Supplementary Figure 5: Maternal or paternal inheritance of the dsxFCRISPRh driving allele affect fecundity and transmission bias in heterozygotes | Nature Biotechnology

Supplementary Figure 5: Maternal or paternal inheritance of the dsxFCRISPRh driving allele affect fecundity and transmission bias in heterozygotes

From: A CRISPR–Cas9 gene drive targeting doublesex causes complete population suppression in caged Anopheles gambiae mosquitoes

Supplementary Figure 5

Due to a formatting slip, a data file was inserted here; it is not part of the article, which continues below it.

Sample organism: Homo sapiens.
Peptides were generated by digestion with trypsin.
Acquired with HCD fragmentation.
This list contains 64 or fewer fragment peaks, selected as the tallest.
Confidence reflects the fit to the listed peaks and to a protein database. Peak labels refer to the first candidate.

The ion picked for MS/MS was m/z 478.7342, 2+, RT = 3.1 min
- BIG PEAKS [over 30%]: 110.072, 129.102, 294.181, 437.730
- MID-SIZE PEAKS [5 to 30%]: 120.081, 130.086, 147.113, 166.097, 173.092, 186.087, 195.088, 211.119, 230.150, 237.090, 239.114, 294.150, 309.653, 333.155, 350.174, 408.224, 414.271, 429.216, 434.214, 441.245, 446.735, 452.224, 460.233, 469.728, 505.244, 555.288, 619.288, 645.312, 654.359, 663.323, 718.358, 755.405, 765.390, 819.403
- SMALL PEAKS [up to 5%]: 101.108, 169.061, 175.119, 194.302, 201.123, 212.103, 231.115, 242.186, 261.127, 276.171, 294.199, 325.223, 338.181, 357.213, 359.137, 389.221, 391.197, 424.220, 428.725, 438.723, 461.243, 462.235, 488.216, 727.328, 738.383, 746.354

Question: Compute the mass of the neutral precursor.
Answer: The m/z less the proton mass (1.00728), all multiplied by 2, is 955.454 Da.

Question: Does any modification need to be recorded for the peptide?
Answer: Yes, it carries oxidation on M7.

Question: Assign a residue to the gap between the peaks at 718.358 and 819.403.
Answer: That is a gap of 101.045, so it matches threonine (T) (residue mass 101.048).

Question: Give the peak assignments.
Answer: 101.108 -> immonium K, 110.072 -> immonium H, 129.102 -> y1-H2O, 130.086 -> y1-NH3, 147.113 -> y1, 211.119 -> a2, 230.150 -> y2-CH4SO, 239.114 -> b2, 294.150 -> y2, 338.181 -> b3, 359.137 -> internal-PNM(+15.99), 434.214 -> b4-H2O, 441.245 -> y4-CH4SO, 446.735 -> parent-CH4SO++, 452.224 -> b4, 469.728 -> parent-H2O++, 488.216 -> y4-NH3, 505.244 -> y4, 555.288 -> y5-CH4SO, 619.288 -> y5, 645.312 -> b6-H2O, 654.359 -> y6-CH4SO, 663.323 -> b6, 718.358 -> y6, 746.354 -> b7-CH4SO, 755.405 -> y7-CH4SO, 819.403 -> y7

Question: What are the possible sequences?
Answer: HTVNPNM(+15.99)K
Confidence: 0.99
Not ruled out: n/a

Male and female dsxFCRISPRh heterozygotes (dsxFCRISPRh/+) that had inherited a maternal or paternal copy of the driving allele were crossed to wild type and assessed for inheritance bias of the construct (a) and reproductive phenotype (b). (a) Progeny from single crosses (n≥15) were screened for the fraction that inherited DsRed marker gene linked to the dsxFCRISPRh driving allele (e.g. G1♂→G2♀ represents a heterozygous female that received the drive allele from her father). Levels of homing were similarly high in males and females whether the allele had been inherited maternally or paternally. The dotted line indicates the expected Mendelian inheritance. Mean transmission rate (± s.e.m.) is shown. (b) Counts of hatched larvae for the individual crosses revealed a fertility cost in female dsxFCRISPRh heterozygotes that was stronger when the allele was inherited paternally. Mean progeny count (± s.e.m.) is shown. (***, p<0.001;****, p<0.0001; Kruskal-Wallis test).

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